In order to contribute to resolution of the possibility that the Kerguelen-Gaussberg Ridge (in the south-central Indian Ocean) is a continental fragment remaining after separation of Gondwanaland, a series of analyses have been made on collections of igneous rock from the island of Kerguelen. Petrographic analyses and measurement of the major- and trace-element concentrations, Sr-isotopic ratios, K-Ar ages, and paleomagnetic properties of intrusive and extrusive bodies have been added to the known volcanic stratigraphy and some previously unpublished geochemical data, to arrive at a preferred origin for the island. It is concluded that Kerguelen is not older than late Oligocene to early Miocene in outcrop, and that it migrated southwest-ward to its present location, away from the southeastern branch of the Mid-Indian ridge system, during the Tertiary crustal-spreading episode.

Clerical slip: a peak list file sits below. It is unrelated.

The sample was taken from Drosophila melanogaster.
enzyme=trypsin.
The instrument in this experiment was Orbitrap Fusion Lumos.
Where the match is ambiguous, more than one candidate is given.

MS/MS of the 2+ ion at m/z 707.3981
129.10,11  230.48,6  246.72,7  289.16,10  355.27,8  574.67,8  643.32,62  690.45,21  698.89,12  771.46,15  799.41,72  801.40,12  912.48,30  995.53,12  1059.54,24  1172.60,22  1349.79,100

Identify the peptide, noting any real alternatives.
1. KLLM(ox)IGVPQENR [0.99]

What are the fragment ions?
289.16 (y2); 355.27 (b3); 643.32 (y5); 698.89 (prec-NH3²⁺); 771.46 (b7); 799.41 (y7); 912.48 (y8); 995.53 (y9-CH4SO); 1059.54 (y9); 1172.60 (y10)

No evidence is known to suggest that the island is of continental origin. Alkali syenite bodies, some of which are rich in quartz, were intruded into shield basalt in the southwestern part of the island during late Miocene to early Pliocene time, and are late-stage differentiates, similar to those found on other oceanic islands. Even though direct sampling of unexposed parts of the ridge (during the Deep-Sea Drilling Project) may yield lower Tertiary to upper Mesozoic sedimentary and igneous rocks, it is considered unlikely that any of the samples will consist of continental material.